Last year, Exide struck a deal with federal authorities and state regulators to permanently close down and set aside $9 million to cleanup 219 homes in exchange for avoiding federal criminal prosecution for its illegal handling of hazardous waste.
So far, lead-tainted soil has been removed from 150 homes north and south of the plant. An additional 146 homes have been tested in an area beyond the initial scoping area to determine how far Exide’s contamination reaches.
DTSC Director Barbara Lee informed the crowd that the $7 million received from the state last week would be used to “swiftly” clean homes with lead levels above 1,000 parts per million and to conduct additional testing in the expanded zone, which now includes Commerce as well as Boyle Heights, Maywood and Huntington Park.
“How many times have we heard that,” several people in the audience scoffed over the use of the word “swiftly.”
DTSC officials continued to emphasize the agency’s commitment to cleaning up the community and holding all responsible parties accountable.
A capability many in the audience questioned.
Boyle Heights resident Yolanda Gonzalez and other speakers urged elected officials and state regulators to push California, Gov. Brown specifically, to declare a state of emergency and for FEMA (Federal Emergency Management Agency) to step in and coordinate a mass evacuation from homes.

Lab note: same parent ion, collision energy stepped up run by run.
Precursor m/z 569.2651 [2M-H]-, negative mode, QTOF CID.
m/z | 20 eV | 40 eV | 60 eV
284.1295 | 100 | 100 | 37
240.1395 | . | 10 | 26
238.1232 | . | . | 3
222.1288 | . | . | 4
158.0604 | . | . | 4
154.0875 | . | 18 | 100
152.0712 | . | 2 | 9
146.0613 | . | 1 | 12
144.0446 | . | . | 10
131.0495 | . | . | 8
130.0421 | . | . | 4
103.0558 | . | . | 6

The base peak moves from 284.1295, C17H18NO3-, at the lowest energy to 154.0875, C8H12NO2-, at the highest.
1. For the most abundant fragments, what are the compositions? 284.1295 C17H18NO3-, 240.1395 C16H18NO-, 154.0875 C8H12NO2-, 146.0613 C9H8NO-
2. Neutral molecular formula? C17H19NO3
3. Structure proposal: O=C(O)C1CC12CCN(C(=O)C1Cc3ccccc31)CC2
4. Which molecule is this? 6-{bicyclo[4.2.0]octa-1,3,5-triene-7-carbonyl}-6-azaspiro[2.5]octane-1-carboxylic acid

Families should be relocated and compensated for their homes and their sickness, Gonzalez said.
The cost to cleanup one residential property stands at $39,000, according to Ghazi.
Lee said DTSC is working to secure funds for the expanded residential cleanup, which could reach hundreds of millions of dollars.
Assemblywoman Cristina Garcia represents Commerce and says she does not want any more funds used for testing: “We just need to clean up,” she said impatiently.
DTSC officials countered that testing is necessary to helps prioritize cleanup of properties with the highest contamination. Lee said the agency and its partners are looking at chemicals that could be the “smoking gun” to directly link the contamination to Exide.
Her words seemed to do little to move the hundreds of residents at the meeting to have faith in the agency’s plan.
“No matter what is in that soil, it’s a result of your failure,” said Terry Cano. “Clean it up first and figure it out later.”
Fuming over news that as many as 10,000 homes could be contaminated with lead spewed from the now closed Exide Technologies plant in Vernon, hundreds of people on Thursday demanded state regulators immediately begin clean up of what could turn out to be the biggest “environmental clean up and public health disasters in California history.
“If you can’t handle the problem get out of the way and let federal government step in,” insisted Terry Cano, a resident of Boyle Heights whose home was found to have higher than safe levels of lead but has not yet been decontaminated.
“I don’t care where it came from, just clean it up,” she said angrily during a public meeting of the Department of Toxic Substances Control (DTSC) community advisory group in Huntington Park at the Salt Lake Park Community Center.
DTSC revealed just over a week ago that the agency had expanded soil sampling for lead to a larger geographical area and the tests revealed much higher numbers of property contaminated with the toxic chemical than previously believed.
“We have preliminarily estimated the number of residential properties potentially affected could be five to six thousand, or as high as nine to 10 thousand,” Lee said. “It is certainly a large extent of impact.”